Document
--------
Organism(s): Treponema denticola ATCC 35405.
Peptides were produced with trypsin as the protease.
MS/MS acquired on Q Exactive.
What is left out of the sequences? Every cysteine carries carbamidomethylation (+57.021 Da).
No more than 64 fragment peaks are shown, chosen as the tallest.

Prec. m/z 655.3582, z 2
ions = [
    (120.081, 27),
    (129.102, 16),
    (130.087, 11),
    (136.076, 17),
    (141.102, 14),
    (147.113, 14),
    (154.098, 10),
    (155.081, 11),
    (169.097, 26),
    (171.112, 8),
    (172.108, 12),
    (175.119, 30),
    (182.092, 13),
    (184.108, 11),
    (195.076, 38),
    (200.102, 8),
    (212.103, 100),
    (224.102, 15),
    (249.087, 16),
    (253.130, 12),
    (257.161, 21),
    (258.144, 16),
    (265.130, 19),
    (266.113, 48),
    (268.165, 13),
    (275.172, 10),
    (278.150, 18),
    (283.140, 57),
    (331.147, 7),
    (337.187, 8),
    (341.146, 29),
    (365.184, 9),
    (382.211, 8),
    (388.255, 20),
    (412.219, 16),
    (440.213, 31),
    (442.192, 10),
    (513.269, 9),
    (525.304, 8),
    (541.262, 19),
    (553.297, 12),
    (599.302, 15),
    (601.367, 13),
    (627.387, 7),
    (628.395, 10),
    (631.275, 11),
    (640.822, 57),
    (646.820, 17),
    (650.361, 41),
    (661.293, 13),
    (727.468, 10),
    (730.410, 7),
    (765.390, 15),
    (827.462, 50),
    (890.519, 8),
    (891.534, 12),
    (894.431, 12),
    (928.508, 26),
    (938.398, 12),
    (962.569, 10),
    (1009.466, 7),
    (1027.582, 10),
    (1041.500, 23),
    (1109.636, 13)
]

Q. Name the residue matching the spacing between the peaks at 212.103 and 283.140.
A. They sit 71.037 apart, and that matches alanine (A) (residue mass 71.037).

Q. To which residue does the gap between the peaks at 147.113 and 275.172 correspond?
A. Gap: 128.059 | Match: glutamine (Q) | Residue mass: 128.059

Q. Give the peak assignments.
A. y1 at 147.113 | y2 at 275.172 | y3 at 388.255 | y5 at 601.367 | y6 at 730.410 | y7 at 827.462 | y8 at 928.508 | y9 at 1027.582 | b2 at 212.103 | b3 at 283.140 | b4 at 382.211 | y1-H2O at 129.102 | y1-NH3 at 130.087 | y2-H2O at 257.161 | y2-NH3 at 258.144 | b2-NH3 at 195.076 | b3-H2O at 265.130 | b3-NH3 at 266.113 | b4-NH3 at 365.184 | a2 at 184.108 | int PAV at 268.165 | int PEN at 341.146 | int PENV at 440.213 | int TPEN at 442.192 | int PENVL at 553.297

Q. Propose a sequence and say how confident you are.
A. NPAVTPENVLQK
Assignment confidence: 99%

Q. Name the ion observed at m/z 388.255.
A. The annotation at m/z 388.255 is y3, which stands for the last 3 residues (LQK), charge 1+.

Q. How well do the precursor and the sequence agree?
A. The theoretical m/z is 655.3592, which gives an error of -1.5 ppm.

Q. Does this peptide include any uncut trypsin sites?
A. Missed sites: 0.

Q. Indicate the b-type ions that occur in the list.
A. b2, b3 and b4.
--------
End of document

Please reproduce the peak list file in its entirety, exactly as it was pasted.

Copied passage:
Organism(s): Treponema denticola ATCC 35405.
Peptides were produced with trypsin as the protease.
MS/MS acquired on Q Exactive.
What is left out of the sequences? Every cysteine carries carbamidomethylation (+57.021 Da).
No more than 64 fragment peaks are shown, chosen as the tallest.

Prec. m/z 655.3582, z 2
ions = [
    (120.081, 27),
    (129.102, 16),
    (130.087, 11),
    (136.076, 17),
    (141.102, 14),
    (147.113, 14),
    (154.098, 10),
    (155.081, 11),
    (169.097, 26),
    (171.112, 8),
    (172.108, 12),
    (175.119, 30),
    (182.092, 13),
    (184.108, 11),
    (195.076, 38),
    (200.102, 8),
    (212.103, 100),
    (224.102, 15),
    (249.087, 16),
    (253.130, 12),
    (257.161, 21),
    (258.144, 16),
    (265.130, 19),
    (266.113, 48),
    (268.165, 13),
    (275.172, 10),
    (278.150, 18),
    (283.140, 57),
    (331.147, 7),
    (337.187, 8),
    (341.146, 29),
    (365.184, 9),
    (382.211, 8),
    (388.255, 20),
    (412.219, 16),
    (440.213, 31),
    (442.192, 10),
    (513.269, 9),
    (525.304, 8),
    (541.262, 19),
    (553.297, 12),
    (599.302, 15),
    (601.367, 13),
    (627.387, 7),
    (628.395, 10),
    (631.275, 11),
    (640.822, 57),
    (646.820, 17),
    (650.361, 41),
    (661.293, 13),
    (727.468, 10),
    (730.410, 7),
    (765.390, 15),
    (827.462, 50),
    (890.519, 8),
    (891.534, 12),
    (894.431, 12),
    (928.508, 26),
    (938.398, 12),
    (962.569, 10),
    (1009.466, 7),
    (1027.582, 10),
    (1041.500, 23),
    (1109.636, 13)
]

Q. Name the residue matching the spacing between the peaks at 212.103 and 283.140.
A. They sit 71.037 apart, and that matches alanine (A) (residue mass 71.037).

Q. To which residue does the gap between the peaks at 147.113 and 275.172 correspond?
A. Gap: 128.059 | Match: glutamine (Q) | Residue mass: 128.059

Q. Give the peak assignments.
A. y1 at 147.113 | y2 at 275.172 | y3 at 388.255 | y5 at 601.367 | y6 at 730.410 | y7 at 827.462 | y8 at 928.508 | y9 at 1027.582 | b2 at 212.103 | b3 at 283.140 | b4 at 382.211 | y1-H2O at 129.102 | y1-NH3 at 130.087 | y2-H2O at 257.161 | y2-NH3 at 258.144 | b2-NH3 at 195.076 | b3-H2O at 265.130 | b3-NH3 at 266.113 | b4-NH3 at 365.184 | a2 at 184.108 | int PAV at 268.165 | int PEN at 341.146 | int PENV at 440.213 | int TPEN at 442.192 | int PENVL at 553.297

Q. Propose a sequence and say how confident you are.
A. NPAVTPENVLQK
Assignment confidence: 99%

Q. Name the ion observed at m/z 388.255.
A. The annotation at m/z 388.255 is y3, which stands for the last 3 residues (LQK), charge 1+.

Q. How well do the precursor and the sequence agree?
A. The theoretical m/z is 655.3592, which gives an error of -1.5 ppm.

Q. Does this peptide include any uncut trypsin sites?
A. Missed sites: 0.

Q. Indicate the b-type ions that occur in the list.
A. b2, b3 and b4.